We’ve been lied to time and time again by the film industry about what surfing is truly like. This is our time to take a stand. We’re deeply sorry to spoil your fantasies, but there’s a lot more that goes into surfing than hearing the sound of the ocean through a magic seashell. You can’t pick up the hottest looking board and surf in your favorite bikini, because that might be dangerous. There are a lot of equipment that you need to pick out first. You’ve got to carefully select appropriate swimwear, a leg leash, surf wax or a traction pad, a suitable surfboard, and the list goes on. You may think that we’re just complicating things, but we’re not. To prove it, we’ve compiled a bunch of reasons as to why having the right gear is not optional. It could actually be what saves your life in a tight situation.
- Your Gear Plays a Big Part in Progress
For beginners, it is often a priority to choose a surfboard with a cool design. Now, don’t get us wrong, choosing a badass design is important, but it shouldn’t really be a priority because there are other factors so much more important. After you gain some experience in the surfing world, you’ll realize that the way you ride has been mostly sculpted by the size of your first board, tail, and rails. Not only that, but you’ll also find that having a certain type of board may hinder your progress rather than help you progress.
It all depends on the skills you wish to improve which, for a complete beginner, is mainly balance. That’s why it’s recommended that your first board be a longboard, also known as, Malibu. The surface is large enough to allow the rider a little more freedom of movement than smaller boards. Besides, it’s size makes it more stable to ride and easier to catch waves with. However, as your skills develop and as you strive to ride larger waves, you’ll find the longboard harder to maneuver. At which point, you should move onto another type of board designed for the big waves and more advanced moves.
Another factor that affects the way you ride is how fragile and expensive your board is. Starting out with a pricy board means that it’s most likely for you to be too scared to venture out with it. Surf schools prefer that their students learn on boards made of foam at first because it allows them to put all their focus on their skills rather than on their boards. However, don’t forget to change your gear to match your skill level.
- Every Wave Has Its Gear
Just as we said before, what they don’t tell you in all the classic surfing movies is that you can’t simply grab a board, run into the water, ride a wave, and win the championship. Your board needs to suit the wave you’re planning to ride. See, if you show up to a beach that mostly has small waves with a board that has a rounded pintail, you can’t expect to ride the mini-waves comfortably. Why? Because that type of tail is ideal for medium and large waves. To avoid facing such difficulty, some people choose boards that go with most wave types, while others research the beaches they’ll be hitting before they get there.
Fishboards, for example, are one type of surfboard that’s perfect for catching the tricky waves because of their short length. Plus, they’re wider than normal shortboards which means smoother motion and more fluid turns. Their versatility is why they’re often labeled as one of the best surfing equipment by several online stores. But, as we’ve mentioned before, to get the most out of your surfing experience, you need a surfboard that matches the type of wave you’ll be riding.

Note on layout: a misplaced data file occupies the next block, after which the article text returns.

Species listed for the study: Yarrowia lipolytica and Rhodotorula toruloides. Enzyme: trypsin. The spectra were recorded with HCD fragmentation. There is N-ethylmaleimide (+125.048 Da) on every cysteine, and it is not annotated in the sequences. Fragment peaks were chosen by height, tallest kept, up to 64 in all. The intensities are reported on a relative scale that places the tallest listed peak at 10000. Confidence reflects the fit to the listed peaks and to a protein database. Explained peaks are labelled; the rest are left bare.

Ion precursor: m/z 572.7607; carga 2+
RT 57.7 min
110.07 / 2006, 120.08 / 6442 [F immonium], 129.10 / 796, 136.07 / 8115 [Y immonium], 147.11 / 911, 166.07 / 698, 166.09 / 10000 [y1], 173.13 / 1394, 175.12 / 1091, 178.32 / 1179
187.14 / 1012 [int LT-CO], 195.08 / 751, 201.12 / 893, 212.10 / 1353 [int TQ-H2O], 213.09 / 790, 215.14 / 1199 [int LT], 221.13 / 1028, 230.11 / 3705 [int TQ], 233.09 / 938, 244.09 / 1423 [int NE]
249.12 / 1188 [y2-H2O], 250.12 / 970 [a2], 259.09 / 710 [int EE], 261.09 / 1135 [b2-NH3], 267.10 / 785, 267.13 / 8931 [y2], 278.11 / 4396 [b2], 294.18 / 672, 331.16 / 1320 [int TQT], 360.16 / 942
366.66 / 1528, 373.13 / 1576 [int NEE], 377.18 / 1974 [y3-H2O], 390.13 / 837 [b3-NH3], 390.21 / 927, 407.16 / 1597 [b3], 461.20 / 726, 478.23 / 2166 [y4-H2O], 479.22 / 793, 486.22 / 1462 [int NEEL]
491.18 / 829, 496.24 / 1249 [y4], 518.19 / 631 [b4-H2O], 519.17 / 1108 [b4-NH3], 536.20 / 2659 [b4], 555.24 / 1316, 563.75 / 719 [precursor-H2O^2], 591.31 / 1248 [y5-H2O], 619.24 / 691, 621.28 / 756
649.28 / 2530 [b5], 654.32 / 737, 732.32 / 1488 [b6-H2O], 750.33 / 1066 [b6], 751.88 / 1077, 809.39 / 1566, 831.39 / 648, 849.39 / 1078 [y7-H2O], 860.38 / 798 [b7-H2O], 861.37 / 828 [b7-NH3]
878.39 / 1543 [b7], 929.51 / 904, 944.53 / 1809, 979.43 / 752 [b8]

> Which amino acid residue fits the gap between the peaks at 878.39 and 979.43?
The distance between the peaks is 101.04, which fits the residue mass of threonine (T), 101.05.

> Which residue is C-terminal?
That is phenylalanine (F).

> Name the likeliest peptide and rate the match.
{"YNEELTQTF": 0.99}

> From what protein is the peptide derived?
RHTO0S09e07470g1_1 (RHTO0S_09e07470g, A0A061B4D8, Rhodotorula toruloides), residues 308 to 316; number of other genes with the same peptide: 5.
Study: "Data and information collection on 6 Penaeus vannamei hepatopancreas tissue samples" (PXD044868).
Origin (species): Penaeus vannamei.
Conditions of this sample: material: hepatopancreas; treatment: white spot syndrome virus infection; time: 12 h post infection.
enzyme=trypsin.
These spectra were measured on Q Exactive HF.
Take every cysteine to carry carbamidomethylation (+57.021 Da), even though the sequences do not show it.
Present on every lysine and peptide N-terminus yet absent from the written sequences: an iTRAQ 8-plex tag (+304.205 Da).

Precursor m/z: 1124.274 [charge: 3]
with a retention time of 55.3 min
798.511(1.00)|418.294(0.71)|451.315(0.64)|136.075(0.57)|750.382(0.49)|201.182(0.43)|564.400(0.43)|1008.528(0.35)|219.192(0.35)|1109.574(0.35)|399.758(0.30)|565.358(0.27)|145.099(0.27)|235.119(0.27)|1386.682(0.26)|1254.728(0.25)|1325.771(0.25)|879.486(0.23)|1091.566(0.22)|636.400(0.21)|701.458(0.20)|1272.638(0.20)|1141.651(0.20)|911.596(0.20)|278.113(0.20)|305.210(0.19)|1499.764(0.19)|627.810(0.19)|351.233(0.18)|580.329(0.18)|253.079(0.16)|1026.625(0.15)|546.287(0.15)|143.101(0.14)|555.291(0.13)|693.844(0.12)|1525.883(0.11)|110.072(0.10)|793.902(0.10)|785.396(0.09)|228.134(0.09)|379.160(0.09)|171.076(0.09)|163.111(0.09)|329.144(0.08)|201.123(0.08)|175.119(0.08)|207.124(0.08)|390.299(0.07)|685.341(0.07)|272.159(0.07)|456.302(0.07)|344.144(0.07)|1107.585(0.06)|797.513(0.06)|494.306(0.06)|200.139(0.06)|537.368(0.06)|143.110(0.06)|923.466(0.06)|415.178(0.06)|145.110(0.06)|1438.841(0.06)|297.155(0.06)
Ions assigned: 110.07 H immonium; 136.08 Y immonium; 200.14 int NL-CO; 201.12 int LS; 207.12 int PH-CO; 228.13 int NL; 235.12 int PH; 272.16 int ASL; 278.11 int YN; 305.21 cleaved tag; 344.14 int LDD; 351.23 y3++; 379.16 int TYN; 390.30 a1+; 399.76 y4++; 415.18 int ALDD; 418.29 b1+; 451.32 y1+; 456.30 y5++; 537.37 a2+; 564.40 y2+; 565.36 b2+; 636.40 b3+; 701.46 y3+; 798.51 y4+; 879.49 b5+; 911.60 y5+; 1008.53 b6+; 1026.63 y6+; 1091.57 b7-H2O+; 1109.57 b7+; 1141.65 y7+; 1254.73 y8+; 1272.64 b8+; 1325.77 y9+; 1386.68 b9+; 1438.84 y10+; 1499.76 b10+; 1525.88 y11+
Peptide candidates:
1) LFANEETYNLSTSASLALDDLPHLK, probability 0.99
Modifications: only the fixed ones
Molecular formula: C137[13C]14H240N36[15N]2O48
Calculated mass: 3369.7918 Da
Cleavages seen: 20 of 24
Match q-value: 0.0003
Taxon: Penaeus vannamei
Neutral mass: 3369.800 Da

As the waves get bigger, you’ll find that a gun board is the best option because they’re designed to pick up speed fast so the rider could easily catch their target waves. With calm water, though, a flatwater SUP would be an optimum choice for just rolling along the waters. Do you see the relationship between a wave and the type of surfboard?
- The Equipment You Use Dictate Your Style
Whether you like it or not, the gear you use plays a major role in shaping your style as a surfer. Certain pieces of surf equipment make it easier to control a surfboard which, in turn, means that a rider using this equipment would develop a style that’s more dependent on sharp turns and aerial tricks. Here we’re talking about traction pads and surf wax for the most part since they have a large influence on style.
A traction pad is basically a patch that you stick on the tail of your surfboard to give your foot a tighter grip. First off, they’re made of soft material which means added comfort for your feet while maneuvering. The more comfortable you are, the more energy you’ll have to hone your moves. Second, the grip provided is considered an essential by a number of surfers because of the maneuverability these things offer when riding the big waves. Third, unlike surf wax, traction pads don’t get affected by temperature. Meaning, you’re guaranteed a stable level of traction at all times.
On the other side, surf wax is stickier than pads, but while this stands for a stronger grip, it doesn’t mean that wax is better. Some riders like wax because it keeps them more in touch with their board, as opposed to the extra layer the pad adds which they feel affects the relationship between a rider and their board. Needless to say, the surfer-surfboard relationship is a critical determining factor when it comes to riding styles.
- Proper Gear is Essential for Your Safety (and those around you, too)
Surfing is a sport where falling off of your board isn’t a rare phenomenon. It’s an integral part of the game. Nevertheless, this doesn’t mean that being fully submerged in water doesn’t fluster a person. Not to mention, large waves can be quite overwhelming to a person. That’s why before you take your board to the water, you should make sure you’ve got a leash on. What it does is that it connects the surfer to their board. In other words, it offers a lifeline to the surface for whenever a fall takes place.
Add to that, surf culture has evolved so much that it has developed its own rules of etiquette. One of these rules is keeping your board on a leash because, in the event of falling, there’s always the danger of it slipping away if it isn’t tethered by a leash. Your surfboard could end up hitting another surfer which, as you know, is not a nice thing.